Recurring or Chronic Infections
Tips for Supporting Your Pet's Immune System
by DR. JOHN M. SIMON
If your dog or cat is prone to recurring or chronic infections, the question you must ask is–why is this happening? Is there a genetic weakness in your pet’s immune system? Is there a nutritional deficiency that weakens the immune response. Is the environment your pet lives stressful and suppressing the immune system? Does your pet’s living area harbor hidden sources of infectious or parasitic dangers? Is there a thyroid deficiency which suppresses the immune response? Is your pet’s diet inadequate in some way such that the raw materials needed for a healthy immune are missing? Does your pet have allergies or an auto immune disease that predisposes the animal to secondary bacterial infections? Does your pet have intestinal or external parasites?
Not all animals are born with genetically strong immune systems. These genetically challenged pets may show a tendency to develop recurrent skin, ear, bladder, kidney and lung infections, to name just a few. We can’t eliminate the animal’s genetic weakness but we can support the immune system in several ways.
A superior commercial, or better yet, homemade diet will contain all of the necessary nutrients your pet's body needs to manufacture essential immune system molecules. Adding nutritional supplements to an already good diet can help to either plug nutritional holes or raise the level of specific vitamins, minerals, fatty acids, enzymes and antioxidants; which are instrumental in establishing a strong immune system.
Homemade, meat based, low grain diets that are prepared by following a professionally developed recipe is what I recommend for those caregivers who have the time. To protect immune-compromised pets from the danger of bacteria contaminated meat I recommend searing the meat before grinding it, then adding the seared ground meat to the rest of the homemade diet.
Caregivers of pets with immune weakness should be particularly concerned with their pet’s hygiene; including the skin, coat, ears and teeth. Routine grooming to remove mats, dirt, fleas, ticks, lice and foreign materials such as burrs will go a long way in taking stress off the immune system. Weekly ear-cleanings will remove dirt and wax in the ear canal, which if left will predispose to infection.
Regular home and professional dental care is next only to good nutrition in helping to support the immune system. Tartar formation, gum disease, and periodontal disease are serious threats to a healthy immune system. By reducing the bacterial population of your pet’s mouth with good conscientious home and professional dental care, you greatly lower the chance that oral bacteria can get into your pets blood stream and cause heart or kidney disease.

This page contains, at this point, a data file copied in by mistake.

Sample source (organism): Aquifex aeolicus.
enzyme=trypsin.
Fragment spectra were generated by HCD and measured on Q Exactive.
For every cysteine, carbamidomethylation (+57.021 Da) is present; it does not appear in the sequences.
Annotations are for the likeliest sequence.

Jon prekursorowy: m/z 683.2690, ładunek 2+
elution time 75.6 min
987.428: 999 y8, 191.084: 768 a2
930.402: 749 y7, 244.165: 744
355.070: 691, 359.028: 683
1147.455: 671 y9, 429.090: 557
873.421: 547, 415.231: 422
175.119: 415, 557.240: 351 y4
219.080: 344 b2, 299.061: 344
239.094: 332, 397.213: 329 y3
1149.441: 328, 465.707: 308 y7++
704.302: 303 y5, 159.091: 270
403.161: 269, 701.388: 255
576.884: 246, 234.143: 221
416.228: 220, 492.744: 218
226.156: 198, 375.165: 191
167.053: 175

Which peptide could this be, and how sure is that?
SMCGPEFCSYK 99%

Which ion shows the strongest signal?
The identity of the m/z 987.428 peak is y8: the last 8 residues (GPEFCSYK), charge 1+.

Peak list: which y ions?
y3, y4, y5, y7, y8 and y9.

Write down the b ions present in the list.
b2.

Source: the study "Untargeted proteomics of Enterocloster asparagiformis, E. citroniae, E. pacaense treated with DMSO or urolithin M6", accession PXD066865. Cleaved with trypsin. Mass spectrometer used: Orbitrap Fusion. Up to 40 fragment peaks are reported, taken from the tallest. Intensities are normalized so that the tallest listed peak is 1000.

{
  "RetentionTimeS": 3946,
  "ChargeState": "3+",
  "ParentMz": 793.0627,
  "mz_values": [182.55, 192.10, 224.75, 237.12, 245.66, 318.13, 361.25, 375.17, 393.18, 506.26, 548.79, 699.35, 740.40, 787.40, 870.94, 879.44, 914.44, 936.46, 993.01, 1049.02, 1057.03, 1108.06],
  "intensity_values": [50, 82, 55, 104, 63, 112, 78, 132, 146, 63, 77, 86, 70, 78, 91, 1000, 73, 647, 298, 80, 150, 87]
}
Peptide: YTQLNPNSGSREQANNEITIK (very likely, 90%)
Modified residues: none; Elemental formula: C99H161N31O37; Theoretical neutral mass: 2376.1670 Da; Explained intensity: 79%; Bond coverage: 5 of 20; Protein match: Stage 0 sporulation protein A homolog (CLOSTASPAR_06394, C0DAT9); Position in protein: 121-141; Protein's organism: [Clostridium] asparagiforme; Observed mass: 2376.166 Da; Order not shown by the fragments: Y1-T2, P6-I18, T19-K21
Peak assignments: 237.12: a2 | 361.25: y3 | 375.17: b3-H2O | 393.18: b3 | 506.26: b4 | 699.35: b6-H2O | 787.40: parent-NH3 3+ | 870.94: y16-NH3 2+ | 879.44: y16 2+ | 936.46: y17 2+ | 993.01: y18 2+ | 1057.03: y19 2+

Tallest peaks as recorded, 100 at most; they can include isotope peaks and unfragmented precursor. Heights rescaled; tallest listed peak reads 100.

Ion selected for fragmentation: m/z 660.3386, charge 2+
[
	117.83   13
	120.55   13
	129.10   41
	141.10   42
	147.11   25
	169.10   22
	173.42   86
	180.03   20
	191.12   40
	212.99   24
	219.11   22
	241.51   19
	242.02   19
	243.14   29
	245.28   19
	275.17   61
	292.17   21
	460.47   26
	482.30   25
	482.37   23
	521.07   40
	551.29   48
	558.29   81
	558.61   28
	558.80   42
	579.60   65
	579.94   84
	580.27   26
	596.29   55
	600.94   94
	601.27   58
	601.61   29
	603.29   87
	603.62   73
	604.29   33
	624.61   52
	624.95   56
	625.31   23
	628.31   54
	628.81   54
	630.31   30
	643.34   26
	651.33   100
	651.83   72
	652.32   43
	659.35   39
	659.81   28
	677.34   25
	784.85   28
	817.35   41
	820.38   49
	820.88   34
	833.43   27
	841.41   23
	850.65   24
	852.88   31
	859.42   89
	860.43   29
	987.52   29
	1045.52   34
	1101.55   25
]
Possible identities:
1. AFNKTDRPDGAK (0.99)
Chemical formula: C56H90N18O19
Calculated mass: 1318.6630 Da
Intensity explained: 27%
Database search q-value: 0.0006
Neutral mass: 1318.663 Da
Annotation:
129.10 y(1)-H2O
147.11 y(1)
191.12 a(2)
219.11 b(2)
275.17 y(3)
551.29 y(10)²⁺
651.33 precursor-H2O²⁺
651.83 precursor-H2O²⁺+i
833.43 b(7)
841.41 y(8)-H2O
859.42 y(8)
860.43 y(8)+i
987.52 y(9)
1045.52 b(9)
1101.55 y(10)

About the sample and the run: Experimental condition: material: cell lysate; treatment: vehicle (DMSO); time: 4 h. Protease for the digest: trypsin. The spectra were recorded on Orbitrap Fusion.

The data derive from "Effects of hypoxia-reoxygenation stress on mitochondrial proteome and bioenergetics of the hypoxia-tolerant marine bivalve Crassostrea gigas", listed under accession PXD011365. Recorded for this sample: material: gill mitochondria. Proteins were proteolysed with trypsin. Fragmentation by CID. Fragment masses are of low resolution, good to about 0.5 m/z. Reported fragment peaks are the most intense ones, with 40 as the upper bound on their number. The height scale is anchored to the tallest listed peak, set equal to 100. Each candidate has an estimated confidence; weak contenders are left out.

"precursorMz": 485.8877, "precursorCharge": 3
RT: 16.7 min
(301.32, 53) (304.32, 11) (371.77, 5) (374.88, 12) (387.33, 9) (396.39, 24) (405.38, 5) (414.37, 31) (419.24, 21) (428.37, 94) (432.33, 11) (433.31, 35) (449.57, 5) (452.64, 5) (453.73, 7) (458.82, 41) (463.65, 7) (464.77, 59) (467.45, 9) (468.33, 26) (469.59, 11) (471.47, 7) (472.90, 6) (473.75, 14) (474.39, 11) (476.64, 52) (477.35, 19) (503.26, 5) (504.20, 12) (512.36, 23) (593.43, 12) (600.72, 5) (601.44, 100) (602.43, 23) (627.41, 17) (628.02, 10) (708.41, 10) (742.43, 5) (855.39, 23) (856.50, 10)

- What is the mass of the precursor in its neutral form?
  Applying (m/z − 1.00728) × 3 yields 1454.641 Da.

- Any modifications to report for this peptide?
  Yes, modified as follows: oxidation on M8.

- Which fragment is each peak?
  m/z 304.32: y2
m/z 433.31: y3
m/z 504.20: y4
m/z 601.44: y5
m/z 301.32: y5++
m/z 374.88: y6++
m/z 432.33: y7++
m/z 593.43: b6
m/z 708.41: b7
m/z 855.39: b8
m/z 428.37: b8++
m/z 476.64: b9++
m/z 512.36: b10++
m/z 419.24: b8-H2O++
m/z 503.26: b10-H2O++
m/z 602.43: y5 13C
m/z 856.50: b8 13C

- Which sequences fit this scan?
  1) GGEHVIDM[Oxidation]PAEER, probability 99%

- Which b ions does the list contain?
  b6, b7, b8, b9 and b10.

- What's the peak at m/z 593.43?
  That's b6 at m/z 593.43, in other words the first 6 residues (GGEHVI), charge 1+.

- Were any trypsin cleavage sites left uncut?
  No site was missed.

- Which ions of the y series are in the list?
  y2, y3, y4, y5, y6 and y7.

If your pet has skin or respiratory allergies, or is suffering from and an auto-immune disease such as inflammatory bowel disease (IBD), then infectious diseases are very likely to follow. Allergies result in inflammation of the skin and mucus membranes of the gastro-intestinal and respiratory tract. When healthy, the skin and mucus membranes of the body are natural barriers that block the invasion of bacteria into the deeper tissues; however, when allergies or autoimmune disease injure these natural barriers they can no longer act as a formidable defense and secondary yeast and bacterial infections appear.
A pet that is constantly anxious and under stress is much more likely to develop infections than a pet that lives in a quiet, peaceful, loving environment. If you have a pet that has not been properly trained and and needs to be constantly reprimanded for soiling the house, chewing on furniture, barking excessively or biting people, then you have a home environment that is unhealthy and stressful for both you and your pet. A pet that is not a good citizen and is disrupting the household is hard to love and welcome as a positive contribution to the family. Proper obedience training early in the life of the pet will pay back dividends in both the physical and psychological health of your pet and entire family.
If you have a pet who has a history of chronic infections requiring long term or frequent antibiotic therapy but the condition never really clears up, considerthe advice above. However, if nothing seems to prevent recurrence of infection then consider using the following natural remedies in place of long term antibiotics: Olive leaf extract, Echinacea, Goldenseal, colloidal silver, Iodine, thyroid supplementation, zinc, vitamin C, astragalus, mushroom therapy, systemic enzymes, and monolaurin.
Please understand that chronic or recurrent infections are serious, so find an experienced holistic veterinarian who will be best able to assess you pet’s condition and advise you on how to create an effective natural antibacterial regiment.
Dr. John M. Simon is the owner of the Woodside Animal Clinic in Royal Oak MI, where for over 30 years he has been healing dogs, cats, birds, rabbits and rodents with both alternative and traditional medicine. He is the author of 4 pet care booklets, a past president of the Oakland County Veterinary Association and the first veterinarian in Michigan to perform “In Clinic Pet Adult Stem Cell Therapy.” For more information, visit Doc4Pets.com or call Dr. Simon at 248-545-6630. Woodside Animal Clinic is located at 27452 Woodward Avenue, Royal Oak, MI.